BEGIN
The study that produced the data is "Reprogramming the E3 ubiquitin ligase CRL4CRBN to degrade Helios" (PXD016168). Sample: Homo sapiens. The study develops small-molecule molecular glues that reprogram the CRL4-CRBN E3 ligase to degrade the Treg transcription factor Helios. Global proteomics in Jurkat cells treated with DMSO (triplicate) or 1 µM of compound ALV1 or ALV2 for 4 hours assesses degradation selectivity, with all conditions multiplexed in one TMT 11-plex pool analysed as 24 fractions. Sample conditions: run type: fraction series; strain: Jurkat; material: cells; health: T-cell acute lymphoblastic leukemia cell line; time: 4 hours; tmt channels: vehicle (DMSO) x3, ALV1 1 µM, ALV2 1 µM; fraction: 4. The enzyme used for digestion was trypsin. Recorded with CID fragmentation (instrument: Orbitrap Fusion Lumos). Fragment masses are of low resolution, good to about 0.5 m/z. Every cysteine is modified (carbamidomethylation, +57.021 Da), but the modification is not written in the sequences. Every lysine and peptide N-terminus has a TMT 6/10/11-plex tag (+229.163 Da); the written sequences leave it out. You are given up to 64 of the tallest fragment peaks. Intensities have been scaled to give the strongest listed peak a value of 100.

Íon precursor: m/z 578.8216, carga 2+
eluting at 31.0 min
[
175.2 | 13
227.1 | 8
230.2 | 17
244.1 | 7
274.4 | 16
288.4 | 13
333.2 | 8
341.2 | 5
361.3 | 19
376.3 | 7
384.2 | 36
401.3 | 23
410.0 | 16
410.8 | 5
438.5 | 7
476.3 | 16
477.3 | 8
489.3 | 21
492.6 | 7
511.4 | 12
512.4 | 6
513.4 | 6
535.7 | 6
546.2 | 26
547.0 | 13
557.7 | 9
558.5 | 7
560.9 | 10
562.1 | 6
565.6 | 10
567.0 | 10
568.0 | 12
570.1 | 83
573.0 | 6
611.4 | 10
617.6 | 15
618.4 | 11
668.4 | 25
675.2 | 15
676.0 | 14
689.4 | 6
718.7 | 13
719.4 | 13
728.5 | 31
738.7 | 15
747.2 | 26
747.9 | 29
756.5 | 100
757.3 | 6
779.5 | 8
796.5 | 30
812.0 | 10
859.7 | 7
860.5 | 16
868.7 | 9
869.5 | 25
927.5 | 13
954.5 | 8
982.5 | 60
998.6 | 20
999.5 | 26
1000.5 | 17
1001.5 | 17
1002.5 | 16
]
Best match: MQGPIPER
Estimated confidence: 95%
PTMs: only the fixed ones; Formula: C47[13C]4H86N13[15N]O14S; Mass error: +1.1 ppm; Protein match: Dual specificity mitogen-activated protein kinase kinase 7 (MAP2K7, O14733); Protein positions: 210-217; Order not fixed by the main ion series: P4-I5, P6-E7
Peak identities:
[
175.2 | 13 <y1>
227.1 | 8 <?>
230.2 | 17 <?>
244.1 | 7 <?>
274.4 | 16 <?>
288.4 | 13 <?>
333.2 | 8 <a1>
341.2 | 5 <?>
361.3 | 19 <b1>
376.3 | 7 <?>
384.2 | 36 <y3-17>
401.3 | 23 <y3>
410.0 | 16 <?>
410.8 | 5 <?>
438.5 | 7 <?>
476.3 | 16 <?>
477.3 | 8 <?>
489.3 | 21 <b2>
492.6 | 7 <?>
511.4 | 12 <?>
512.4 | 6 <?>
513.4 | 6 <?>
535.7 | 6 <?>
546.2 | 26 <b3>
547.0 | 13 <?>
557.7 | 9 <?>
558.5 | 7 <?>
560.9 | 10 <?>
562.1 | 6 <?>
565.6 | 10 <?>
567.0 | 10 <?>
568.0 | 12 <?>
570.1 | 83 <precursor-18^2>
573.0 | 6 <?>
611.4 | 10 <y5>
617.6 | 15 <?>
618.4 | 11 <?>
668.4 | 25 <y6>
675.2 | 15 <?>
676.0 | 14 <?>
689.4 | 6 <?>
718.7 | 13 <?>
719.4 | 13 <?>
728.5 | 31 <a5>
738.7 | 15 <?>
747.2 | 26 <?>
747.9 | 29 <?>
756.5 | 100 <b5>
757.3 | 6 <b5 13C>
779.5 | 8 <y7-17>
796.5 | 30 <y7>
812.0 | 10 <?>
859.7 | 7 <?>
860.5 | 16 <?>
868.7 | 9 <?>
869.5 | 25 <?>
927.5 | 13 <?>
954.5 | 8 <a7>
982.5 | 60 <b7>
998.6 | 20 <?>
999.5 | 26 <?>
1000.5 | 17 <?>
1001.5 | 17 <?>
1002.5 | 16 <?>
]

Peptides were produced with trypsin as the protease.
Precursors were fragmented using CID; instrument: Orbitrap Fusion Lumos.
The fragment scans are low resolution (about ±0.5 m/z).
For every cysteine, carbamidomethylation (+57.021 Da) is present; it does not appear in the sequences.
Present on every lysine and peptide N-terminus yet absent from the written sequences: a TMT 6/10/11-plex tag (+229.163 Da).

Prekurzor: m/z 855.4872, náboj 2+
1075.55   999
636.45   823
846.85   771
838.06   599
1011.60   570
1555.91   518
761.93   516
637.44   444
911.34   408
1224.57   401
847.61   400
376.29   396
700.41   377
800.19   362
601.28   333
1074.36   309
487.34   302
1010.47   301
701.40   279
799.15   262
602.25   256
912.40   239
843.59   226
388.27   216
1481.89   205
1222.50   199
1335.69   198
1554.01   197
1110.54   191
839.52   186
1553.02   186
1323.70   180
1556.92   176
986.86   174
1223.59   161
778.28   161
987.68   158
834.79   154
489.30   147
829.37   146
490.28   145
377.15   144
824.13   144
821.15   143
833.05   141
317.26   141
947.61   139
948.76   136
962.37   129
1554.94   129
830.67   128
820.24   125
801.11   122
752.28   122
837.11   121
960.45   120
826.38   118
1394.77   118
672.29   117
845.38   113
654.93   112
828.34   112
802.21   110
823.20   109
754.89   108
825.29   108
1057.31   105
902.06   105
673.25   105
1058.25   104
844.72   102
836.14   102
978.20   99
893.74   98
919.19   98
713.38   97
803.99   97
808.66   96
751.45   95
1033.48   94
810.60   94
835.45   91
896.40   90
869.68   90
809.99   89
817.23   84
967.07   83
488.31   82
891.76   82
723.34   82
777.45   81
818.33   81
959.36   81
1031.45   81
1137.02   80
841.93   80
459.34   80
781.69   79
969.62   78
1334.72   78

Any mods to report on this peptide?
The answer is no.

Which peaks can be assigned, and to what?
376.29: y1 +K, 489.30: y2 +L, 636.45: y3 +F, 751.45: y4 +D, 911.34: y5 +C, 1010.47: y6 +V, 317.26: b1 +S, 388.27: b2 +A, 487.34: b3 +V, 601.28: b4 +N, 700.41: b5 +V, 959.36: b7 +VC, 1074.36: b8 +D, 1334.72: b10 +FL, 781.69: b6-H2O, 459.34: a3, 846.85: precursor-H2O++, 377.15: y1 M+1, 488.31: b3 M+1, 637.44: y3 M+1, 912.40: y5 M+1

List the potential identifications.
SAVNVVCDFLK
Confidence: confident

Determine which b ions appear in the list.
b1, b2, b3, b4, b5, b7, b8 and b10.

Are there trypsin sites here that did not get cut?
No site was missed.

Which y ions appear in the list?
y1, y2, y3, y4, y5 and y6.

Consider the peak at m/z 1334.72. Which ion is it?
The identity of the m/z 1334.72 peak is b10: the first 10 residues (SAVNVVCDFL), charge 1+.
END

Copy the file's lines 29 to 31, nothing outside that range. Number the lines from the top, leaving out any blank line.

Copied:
547.0 | 13
557.7 | 9
558.5 | 7